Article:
Ultima Vez – Mockumentary of a Contemporary Saviour – London

Ultima Vez in <I>Mockumentary of a Contemporary Saviour</I>.<br />© Danny Willems. (Click image for larger version)
Ultima Vez in Mockumentary of a Contemporary Saviour.
© Danny Willems. (Click image for larger version)

Ultima Vez
Mockumentary of a Contemporary Saviour

London, Queen Elizabeth Hall
1 March 2019

A disparate group of people mill about a bare, liminal space bathed with pulsing light. The blind seer Said (Said Gharbi) muses on how God created us to play with us. The tiny martial artist Yun (Yun Liu) executes beautiful tumbling katas, only to be repeatedly killed by the strapping Flavio (Flavio D’Andrea), who breaks down and cries each time before Yun miraculously revives and the cycle continues. A mother (Anabel Lopez) frets about her absent son. And in the middle of all this, a body falls from the ceiling.

Such is the strange sci-fi world of Wim Vandekeybus and Ultima Vez’s latest show, a devised piece of dance-theatre that tries to explore the nature of faith and religion, but ends up about as awkward and unwieldy as its title.

Wouter (Wouter Bruneel), the reanimated corpse, large belly protruding from his orange jumpsuit, is bewildered by his arrival in this place. On Earth – now devastated and referred to as Anarchaos – he was a psychologist, so in between lashing out at and/or lusting after the others, he offers an ad hoc kind of therapy. The polyglot, multicultural crowd believe they have been chosen by a Saviour – the son that Anabel is constantly worried about – and they alternate between hope and despair.

Ultima Vez in Mockumentary of a Contemporary Saviour.© Danny Willems. (Click image for larger version)
Ultima Vez in Mockumentary of a Contemporary Saviour.
© Danny Willems. (Click image for larger version)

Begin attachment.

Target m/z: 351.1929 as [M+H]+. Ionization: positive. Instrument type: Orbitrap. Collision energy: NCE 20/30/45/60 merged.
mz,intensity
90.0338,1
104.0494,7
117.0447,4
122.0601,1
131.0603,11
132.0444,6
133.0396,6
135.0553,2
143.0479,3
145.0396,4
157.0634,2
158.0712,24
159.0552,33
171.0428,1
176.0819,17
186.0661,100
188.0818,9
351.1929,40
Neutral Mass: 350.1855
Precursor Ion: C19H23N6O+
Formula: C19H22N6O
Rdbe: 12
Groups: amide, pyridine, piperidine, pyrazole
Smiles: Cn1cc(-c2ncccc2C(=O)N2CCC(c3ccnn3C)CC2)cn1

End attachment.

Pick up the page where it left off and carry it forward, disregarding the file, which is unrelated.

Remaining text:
There’s a lot of angry shouting, a bit of insult-flinging, some ecstatic, percussion-driven group dancing (in one instance fuelled by the performers flagellating themselves with rubber mats) and clear references to religion – a Mary figure, an Adam and Eve, resurrections, a silhouetted Doubting Thomas tableau. What’s lacking, despite the collaboration of the author and theatre director Bart Meulemann on the text, is much cohesiveness to the narrative. In its present form, it feels unedited to the point of self-indulgence.

Disappointingly, given that this is Vandekeybus, creator of such iconic works as What the Body Does Not Remember, there’s also not really that much dance. We must be satisfied with Liu’s fluid kung fu and gracefully acrobatic duets with D’Andrea, and Maria Kolegova’s fragmented hunched movement and marvellously grotesque contortions as she relates the outlandish story of her many marriages.

By the time the performers are climbing through the audience, announcing to us that we are now the chosen ones, you feel something has definitely been lost in translation.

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